COVID Lockdowns Didn’t Curb Rising Murder Rates: Study

(The Crime Report) As America emerges from the pandemic, increasing violent crime rates represent a warning to city and state leaders not to relax focus on strategies to reduce violence and address the issues contributing to criminal behavior in the nation’s most troubled neighborhoods, says a study released Friday.

The report by criminologists Richard Rosenfeld and Ernesto Lopez of the University of Missouri-St. Louis found that while murders have declined slightly since the summer of 2020, the homicide rate still rose by 24 percent in the first quarter of 2021, compared to the same period last year.

The figures amount to a 49 percent increase over the same period in 2019.

Aggravated and gun assault rates also rose by 7 percent and 22 percent, respectively, in the same quarter, according to the study released by the National Commission on COVID-19 and Criminal Justice (NCCJ).

The high statistical increase masked a relatively small number of additional murders or violent crimes in many of the 24 cities which provided data for the report, the authors cautioned. A 113 percent homicide rate increase in Omaha, Neb., for instance, represented an increase from three murders between January and March 2020, to seven in the first quarter of 2021.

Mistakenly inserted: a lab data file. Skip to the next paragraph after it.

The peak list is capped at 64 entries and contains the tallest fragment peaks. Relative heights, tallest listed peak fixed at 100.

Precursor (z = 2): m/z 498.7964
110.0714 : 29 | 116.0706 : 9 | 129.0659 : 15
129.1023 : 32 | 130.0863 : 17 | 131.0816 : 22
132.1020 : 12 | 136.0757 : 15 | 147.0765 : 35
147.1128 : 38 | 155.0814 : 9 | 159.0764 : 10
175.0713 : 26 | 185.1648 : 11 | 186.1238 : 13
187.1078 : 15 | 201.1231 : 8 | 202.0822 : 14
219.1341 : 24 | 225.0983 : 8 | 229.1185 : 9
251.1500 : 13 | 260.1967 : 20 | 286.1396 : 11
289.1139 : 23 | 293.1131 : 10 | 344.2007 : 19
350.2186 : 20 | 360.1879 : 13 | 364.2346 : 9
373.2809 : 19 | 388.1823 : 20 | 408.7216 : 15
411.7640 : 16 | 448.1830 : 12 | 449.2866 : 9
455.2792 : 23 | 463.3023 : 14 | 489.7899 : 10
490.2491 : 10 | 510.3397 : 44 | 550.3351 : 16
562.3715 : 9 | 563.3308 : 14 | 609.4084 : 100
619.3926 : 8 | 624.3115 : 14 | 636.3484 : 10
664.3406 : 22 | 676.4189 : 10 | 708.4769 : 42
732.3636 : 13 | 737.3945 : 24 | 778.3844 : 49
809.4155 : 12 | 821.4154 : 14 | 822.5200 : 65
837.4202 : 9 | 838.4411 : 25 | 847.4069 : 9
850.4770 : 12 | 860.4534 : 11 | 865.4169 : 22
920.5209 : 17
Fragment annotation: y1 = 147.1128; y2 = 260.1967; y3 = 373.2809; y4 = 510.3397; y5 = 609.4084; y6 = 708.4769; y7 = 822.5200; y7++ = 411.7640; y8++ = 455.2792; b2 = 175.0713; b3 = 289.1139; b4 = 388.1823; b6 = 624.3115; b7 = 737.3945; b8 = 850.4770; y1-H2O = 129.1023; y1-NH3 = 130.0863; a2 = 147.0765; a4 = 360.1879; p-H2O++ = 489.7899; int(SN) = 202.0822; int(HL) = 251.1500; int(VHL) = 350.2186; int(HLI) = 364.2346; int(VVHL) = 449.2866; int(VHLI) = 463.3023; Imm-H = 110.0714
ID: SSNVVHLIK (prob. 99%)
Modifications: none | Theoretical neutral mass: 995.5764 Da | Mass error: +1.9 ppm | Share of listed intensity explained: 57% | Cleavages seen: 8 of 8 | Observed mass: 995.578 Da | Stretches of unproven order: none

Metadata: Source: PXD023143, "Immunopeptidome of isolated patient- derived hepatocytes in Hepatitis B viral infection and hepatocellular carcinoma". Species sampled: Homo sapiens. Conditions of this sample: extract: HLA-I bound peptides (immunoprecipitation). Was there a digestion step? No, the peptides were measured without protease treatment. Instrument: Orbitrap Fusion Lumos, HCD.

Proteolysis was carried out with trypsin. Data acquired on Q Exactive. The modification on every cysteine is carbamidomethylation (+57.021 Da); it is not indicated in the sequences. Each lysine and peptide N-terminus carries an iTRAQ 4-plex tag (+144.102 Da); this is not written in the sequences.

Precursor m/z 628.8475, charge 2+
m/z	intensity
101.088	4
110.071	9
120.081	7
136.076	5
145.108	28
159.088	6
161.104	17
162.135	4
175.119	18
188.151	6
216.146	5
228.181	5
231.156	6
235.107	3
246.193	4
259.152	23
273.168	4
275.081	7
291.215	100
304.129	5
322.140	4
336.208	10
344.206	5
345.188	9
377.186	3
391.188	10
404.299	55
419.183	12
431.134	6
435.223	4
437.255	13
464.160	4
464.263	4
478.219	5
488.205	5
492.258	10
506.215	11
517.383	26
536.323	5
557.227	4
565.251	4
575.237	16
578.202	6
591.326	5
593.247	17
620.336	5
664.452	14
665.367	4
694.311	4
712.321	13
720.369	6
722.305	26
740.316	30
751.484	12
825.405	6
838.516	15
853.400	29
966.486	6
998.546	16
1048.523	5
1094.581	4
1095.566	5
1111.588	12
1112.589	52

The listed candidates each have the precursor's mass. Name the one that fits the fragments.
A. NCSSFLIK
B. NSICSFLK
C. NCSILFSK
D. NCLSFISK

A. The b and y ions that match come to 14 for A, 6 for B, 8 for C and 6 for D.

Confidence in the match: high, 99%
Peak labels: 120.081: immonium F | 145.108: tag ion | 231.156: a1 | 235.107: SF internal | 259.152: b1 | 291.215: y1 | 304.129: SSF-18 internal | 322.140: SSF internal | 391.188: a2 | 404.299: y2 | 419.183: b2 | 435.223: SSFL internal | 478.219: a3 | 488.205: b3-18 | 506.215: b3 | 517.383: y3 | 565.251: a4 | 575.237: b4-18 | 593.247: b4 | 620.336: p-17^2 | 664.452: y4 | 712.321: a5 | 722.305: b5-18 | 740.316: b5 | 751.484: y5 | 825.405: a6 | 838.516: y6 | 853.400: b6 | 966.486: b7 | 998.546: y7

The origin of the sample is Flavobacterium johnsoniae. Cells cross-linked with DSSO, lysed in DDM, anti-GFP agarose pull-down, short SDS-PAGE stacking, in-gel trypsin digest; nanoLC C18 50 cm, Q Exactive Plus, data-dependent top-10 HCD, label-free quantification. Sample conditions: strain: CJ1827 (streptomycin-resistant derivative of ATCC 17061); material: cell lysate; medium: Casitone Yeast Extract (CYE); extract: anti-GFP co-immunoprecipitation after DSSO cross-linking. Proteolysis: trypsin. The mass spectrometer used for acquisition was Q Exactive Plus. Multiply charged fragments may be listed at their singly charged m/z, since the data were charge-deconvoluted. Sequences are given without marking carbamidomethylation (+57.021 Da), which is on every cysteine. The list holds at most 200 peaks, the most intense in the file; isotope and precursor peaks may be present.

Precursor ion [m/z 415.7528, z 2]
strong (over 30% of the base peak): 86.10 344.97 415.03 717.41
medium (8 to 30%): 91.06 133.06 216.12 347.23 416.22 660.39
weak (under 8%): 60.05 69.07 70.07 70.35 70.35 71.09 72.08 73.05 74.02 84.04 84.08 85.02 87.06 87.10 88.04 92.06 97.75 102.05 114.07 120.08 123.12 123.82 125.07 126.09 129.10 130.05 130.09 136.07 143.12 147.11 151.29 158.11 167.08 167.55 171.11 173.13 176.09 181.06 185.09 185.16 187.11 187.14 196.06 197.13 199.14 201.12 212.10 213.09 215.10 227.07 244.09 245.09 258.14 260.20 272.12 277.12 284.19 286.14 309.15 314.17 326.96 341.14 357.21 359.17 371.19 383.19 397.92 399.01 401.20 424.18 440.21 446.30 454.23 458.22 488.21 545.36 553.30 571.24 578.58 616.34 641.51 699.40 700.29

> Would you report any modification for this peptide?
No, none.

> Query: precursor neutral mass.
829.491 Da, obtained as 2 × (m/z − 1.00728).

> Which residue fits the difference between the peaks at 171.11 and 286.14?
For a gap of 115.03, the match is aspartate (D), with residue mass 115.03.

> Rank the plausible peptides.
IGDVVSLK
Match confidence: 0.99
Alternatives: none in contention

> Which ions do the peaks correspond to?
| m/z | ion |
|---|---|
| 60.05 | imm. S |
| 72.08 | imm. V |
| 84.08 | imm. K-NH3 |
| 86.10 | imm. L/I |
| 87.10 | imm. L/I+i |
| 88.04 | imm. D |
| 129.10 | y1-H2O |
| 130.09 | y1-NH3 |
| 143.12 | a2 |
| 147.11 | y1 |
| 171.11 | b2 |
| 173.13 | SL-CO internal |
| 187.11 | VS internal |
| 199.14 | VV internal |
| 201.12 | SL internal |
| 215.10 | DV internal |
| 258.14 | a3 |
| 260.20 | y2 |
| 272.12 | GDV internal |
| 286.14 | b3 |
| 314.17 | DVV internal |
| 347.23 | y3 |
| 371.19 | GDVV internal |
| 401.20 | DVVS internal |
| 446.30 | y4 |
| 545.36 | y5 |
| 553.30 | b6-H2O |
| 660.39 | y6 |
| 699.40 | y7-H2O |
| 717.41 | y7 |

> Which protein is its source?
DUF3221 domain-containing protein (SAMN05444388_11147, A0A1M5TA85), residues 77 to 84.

And overall, the 2020-2021 crime rates continue to follow a two-decades-long decline in  homicide across the U.S., the authors added. In 1995, there were 19.5 deaths per 100,000 people, compared to 11.4 deaths per 100,000 at the end of 2020.

Nonetheless, the spike in murders and violent assaults has surprised many observers who assumed violent crime rates would parallel the decrease in other types of crime since the coronavirus spread across the U.S.

And they almost entirely occurred in neighborhoods already plagued by gang violence, drug trafficking and unemployment―a factor which “requires an urgent response from city leaders,” the authors wrote.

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